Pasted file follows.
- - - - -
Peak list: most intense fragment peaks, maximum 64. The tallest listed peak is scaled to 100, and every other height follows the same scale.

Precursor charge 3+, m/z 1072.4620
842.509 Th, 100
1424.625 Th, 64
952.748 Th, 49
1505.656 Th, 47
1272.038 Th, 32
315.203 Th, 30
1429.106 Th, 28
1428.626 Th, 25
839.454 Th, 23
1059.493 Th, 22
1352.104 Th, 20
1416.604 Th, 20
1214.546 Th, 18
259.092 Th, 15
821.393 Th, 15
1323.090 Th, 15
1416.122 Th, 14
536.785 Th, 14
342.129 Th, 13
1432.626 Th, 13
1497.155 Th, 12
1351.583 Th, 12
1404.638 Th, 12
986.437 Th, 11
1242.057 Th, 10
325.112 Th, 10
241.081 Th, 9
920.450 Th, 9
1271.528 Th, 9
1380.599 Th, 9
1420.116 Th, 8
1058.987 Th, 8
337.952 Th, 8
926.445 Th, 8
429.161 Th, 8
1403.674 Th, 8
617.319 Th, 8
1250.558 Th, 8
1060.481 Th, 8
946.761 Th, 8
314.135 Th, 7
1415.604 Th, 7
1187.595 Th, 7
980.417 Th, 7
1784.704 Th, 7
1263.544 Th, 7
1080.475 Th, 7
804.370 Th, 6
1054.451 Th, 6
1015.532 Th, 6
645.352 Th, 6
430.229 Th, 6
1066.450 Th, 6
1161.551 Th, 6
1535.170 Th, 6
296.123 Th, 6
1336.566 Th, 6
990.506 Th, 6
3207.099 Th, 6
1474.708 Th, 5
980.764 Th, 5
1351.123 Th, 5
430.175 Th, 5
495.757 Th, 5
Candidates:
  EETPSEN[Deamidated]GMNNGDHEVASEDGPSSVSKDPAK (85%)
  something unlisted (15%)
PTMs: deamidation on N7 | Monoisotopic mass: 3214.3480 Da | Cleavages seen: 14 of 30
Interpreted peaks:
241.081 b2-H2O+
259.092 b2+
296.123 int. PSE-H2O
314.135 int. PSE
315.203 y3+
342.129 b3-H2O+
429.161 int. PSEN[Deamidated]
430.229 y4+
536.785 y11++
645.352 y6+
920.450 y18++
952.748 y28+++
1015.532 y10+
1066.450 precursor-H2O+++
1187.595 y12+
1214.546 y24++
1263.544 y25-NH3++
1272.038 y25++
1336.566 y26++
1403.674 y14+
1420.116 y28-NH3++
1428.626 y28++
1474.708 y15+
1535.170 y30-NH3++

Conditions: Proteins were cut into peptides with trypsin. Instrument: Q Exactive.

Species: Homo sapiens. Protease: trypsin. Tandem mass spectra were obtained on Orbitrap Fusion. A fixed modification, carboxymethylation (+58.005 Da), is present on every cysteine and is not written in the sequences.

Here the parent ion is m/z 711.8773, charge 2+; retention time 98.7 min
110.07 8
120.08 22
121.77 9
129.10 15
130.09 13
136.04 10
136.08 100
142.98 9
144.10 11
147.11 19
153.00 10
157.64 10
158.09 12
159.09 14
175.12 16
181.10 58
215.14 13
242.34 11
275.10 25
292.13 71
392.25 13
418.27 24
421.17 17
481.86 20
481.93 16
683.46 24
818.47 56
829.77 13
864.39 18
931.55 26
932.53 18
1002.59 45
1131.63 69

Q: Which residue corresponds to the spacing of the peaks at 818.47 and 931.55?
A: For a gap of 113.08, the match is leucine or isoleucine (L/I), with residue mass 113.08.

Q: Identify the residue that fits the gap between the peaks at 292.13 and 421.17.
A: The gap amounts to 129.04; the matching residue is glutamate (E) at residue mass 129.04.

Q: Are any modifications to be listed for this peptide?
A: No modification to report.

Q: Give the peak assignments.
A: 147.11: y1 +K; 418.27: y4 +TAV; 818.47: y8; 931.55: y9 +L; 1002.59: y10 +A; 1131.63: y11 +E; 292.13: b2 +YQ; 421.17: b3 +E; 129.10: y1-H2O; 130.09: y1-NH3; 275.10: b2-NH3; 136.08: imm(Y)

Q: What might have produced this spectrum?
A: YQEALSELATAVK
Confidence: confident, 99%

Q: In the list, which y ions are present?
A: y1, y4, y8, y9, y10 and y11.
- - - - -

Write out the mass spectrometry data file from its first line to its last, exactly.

Peak list: most intense fragment peaks, maximum 64. The tallest listed peak is scaled to 100, and every other height follows the same scale.

Precursor charge 3+, m/z 1072.4620
842.509 Th, 100
1424.625 Th, 64
952.748 Th, 49
1505.656 Th, 47
1272.038 Th, 32
315.203 Th, 30
1429.106 Th, 28
1428.626 Th, 25
839.454 Th, 23
1059.493 Th, 22
1352.104 Th, 20
1416.604 Th, 20
1214.546 Th, 18
259.092 Th, 15
821.393 Th, 15
1323.090 Th, 15
1416.122 Th, 14
536.785 Th, 14
342.129 Th, 13
1432.626 Th, 13
1497.155 Th, 12
1351.583 Th, 12
1404.638 Th, 12
986.437 Th, 11
1242.057 Th, 10
325.112 Th, 10
241.081 Th, 9
920.450 Th, 9
1271.528 Th, 9
1380.599 Th, 9
1420.116 Th, 8
1058.987 Th, 8
337.952 Th, 8
926.445 Th, 8
429.161 Th, 8
1403.674 Th, 8
617.319 Th, 8
1250.558 Th, 8
1060.481 Th, 8
946.761 Th, 8
314.135 Th, 7
1415.604 Th, 7
1187.595 Th, 7
980.417 Th, 7
1784.704 Th, 7
1263.544 Th, 7
1080.475 Th, 7
804.370 Th, 6
1054.451 Th, 6
1015.532 Th, 6
645.352 Th, 6
430.229 Th, 6
1066.450 Th, 6
1161.551 Th, 6
1535.170 Th, 6
296.123 Th, 6
1336.566 Th, 6
990.506 Th, 6
3207.099 Th, 6
1474.708 Th, 5
980.764 Th, 5
1351.123 Th, 5
430.175 Th, 5
495.757 Th, 5
Candidates:
  EETPSEN[Deamidated]GMNNGDHEVASEDGPSSVSKDPAK (85%)
  something unlisted (15%)
PTMs: deamidation on N7 | Monoisotopic mass: 3214.3480 Da | Cleavages seen: 14 of 30
Interpreted peaks:
241.081 b2-H2O+
259.092 b2+
296.123 int. PSE-H2O
314.135 int. PSE
315.203 y3+
342.129 b3-H2O+
429.161 int. PSEN[Deamidated]
430.229 y4+
536.785 y11++
645.352 y6+
920.450 y18++
952.748 y28+++
1015.532 y10+
1066.450 precursor-H2O+++
1187.595 y12+
1214.546 y24++
1263.544 y25-NH3++
1272.038 y25++
1336.566 y26++
1403.674 y14+
1420.116 y28-NH3++
1428.626 y28++
1474.708 y15+
1535.170 y30-NH3++

Conditions: Proteins were cut into peptides with trypsin. Instrument: Q Exactive.

Species: Homo sapiens. Protease: trypsin. Tandem mass spectra were obtained on Orbitrap Fusion. A fixed modification, carboxymethylation (+58.005 Da), is present on every cysteine and is not written in the sequences.

Here the parent ion is m/z 711.8773, charge 2+; retention time 98.7 min
110.07 8
120.08 22
121.77 9
129.10 15
130.09 13
136.04 10
136.08 100
142.98 9
144.10 11
147.11 19
153.00 10
157.64 10
158.09 12
159.09 14
175.12 16
181.10 58
215.14 13
242.34 11
275.10 25
292.13 71
392.25 13
418.27 24
421.17 17
481.86 20
481.93 16
683.46 24
818.47 56
829.77 13
864.39 18
931.55 26
932.53 18
1002.59 45
1131.63 69

Q: Which residue corresponds to the spacing of the peaks at 818.47 and 931.55?
A: For a gap of 113.08, the match is leucine or isoleucine (L/I), with residue mass 113.08.

Q: Identify the residue that fits the gap between the peaks at 292.13 and 421.17.
A: The gap amounts to 129.04; the matching residue is glutamate (E) at residue mass 129.04.

Q: Are any modifications to be listed for this peptide?
A: No modification to report.

Q: Give the peak assignments.
A: 147.11: y1 +K; 418.27: y4 +TAV; 818.47: y8; 931.55: y9 +L; 1002.59: y10 +A; 1131.63: y11 +E; 292.13: b2 +YQ; 421.17: b3 +E; 129.10: y1-H2O; 130.09: y1-NH3; 275.10: b2-NH3; 136.08: imm(Y)

Q: What might have produced this spectrum?
A: YQEALSELATAVK
Confidence: confident, 99%

Q: In the list, which y ions are present?
A: y1, y4, y8, y9, y10 and y11.